Dr. Antonio Martinez & Gregory Koger on the California Prison Hunger Strike and Torture in U.S. Prisons
On July 8, 2013, over 30,000 prisoners in over two-thirds of California’s prisons began a hunger strike to demand an end to the systematic torture they face through long-term solitary confinement. Prisoners in several other states have joined them in work stoppages and hunger strikes. 2.3 million people are in prison in the U.S. and over 80,000 prisoners are held in solitary confinement in the United States – under conditions that amount to torture under international law.
- Dr. Antonio Martinez, a psychologist with the Institute for Survivors of Human Rights Abuse and co-founder of the Marjorie Kovler Center for the Treatment of Survivors of Torture. Dr. Martinez has been recognized by UNESCO for his lifelong work treating survivors of torture and human rights abuses.
- Gregory Koger, torture survivor who spent over six years in solitary confinement in Illinois prison. He is a revolutionary who works with the Stop Mass Incarceration Network and has spoken in universities and high schools regarding torture in U.S. prisons. Mr. Koger – a jailhouse lawyer in prison and a member of the National Lawyers Guild – was a homeless teenager in a street gang when he was sent to an adult maximum security prison; he transformed himself in solitary confinement and has dedicated his life since his release to opposing injustice. He will be joining the hunger strike on July 23 when he faces a court hearing to jail him to serve an unjust 300-day sentence for recording a statement against censorship on an iPhone at a public meeting of the “Ethical” Humanist Society of Chicago. More details on his case available at www.dropthecharges.net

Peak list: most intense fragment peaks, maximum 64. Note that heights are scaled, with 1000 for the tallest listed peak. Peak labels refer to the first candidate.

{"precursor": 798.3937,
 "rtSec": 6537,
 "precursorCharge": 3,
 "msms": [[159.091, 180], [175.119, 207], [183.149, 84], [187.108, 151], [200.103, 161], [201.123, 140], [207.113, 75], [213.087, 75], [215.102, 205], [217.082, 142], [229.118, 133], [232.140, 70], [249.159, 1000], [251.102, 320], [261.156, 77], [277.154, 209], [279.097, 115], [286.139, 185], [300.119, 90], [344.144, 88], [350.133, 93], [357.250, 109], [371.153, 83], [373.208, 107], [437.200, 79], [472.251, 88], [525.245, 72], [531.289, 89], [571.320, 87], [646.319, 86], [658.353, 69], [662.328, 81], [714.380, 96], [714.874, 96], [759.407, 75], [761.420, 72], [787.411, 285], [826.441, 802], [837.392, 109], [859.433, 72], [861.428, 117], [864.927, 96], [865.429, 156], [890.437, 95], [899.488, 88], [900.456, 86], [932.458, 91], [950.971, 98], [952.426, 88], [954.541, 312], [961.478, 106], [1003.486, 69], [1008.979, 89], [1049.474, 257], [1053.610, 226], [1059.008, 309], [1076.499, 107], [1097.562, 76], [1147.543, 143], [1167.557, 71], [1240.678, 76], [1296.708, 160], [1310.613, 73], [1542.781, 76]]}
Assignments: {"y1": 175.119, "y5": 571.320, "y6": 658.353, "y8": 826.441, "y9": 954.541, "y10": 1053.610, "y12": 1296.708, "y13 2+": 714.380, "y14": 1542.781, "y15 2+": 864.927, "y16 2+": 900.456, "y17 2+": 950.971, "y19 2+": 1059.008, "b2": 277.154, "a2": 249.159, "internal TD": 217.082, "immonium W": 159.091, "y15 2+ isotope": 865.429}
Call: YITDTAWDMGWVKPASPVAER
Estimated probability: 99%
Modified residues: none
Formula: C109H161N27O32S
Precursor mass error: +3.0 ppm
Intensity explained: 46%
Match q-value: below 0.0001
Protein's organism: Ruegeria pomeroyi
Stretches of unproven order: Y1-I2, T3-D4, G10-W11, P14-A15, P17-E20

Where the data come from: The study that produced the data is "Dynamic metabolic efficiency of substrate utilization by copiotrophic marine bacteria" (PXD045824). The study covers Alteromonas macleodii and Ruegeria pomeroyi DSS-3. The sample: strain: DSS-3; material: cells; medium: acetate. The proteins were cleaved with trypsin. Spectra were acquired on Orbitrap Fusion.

During the initial California prison hunger strike in July 2011, Mr. Koger organized a Forum on the California Prison Hunger Strike and Torture in U.S. Prisons. Dr. Martinez spoke at that Forum, and compared the widespread, systematic use of torture in U.S. prisons to experiences of torture in other countries: “What I hear here is very similar to what I hear about the torture chambers in Guatemala, in Colombia, in Chile. Actually in Chile, Pinochet was more humane. They allowed people to be among others, they allowed some music, they allowed some type of interaction and they allowed more generous visits. And that was Pinochet. So what does that say about us as a society where all these things are the rule and not the exception? …”
Listen to the July 19, 2013 interview: Gregory Koger and Dr. Antonio Martinez – CA Prison Hunger Strike & Torture in U.S. Prisons (also Carl Dix on Trayvon Martin & Amina from Revolution Club LA) – The Michael Slate Show – KPFK Pacifica Radio LA 90.7 FM
Listen to the July 16, 2013 interview: Gregory Koger and Dr. Antonio Martinez – CA Prison Hunger Strike & Torture in U.S. Prisons – Worldview with Jerome McDonnell WBEZ NPR
Listen to the July 11, 2013 interview: Gregory Koger and Dr. Antonio Martinez – CA Prison Hunger Strike – Cliff Kelley Show WVONPosted in Thoughts
Tags: 300 day sentence, Albany Park Art Festival, California, Cliff Kelley, Dr. Antonio Martinez, Ethical Humanist Society of Chicago, gregory koger, hunger strike, iPhone, Jerome McDonnell, KPFK, Los Angeles, Marjorie Kovler Center for the Treatment of Survivors of Torture, mass incarceration, Michael Slate, NPR, Olmo, Pacifica Radio, Pelican Bay, prison, psychologist, Shroud of Sorrows, solitary confinement, Stop Mass Incarceration Network, The Cliff Kelley Show, torture, U.S., UNESCO, WBEZ, Worldview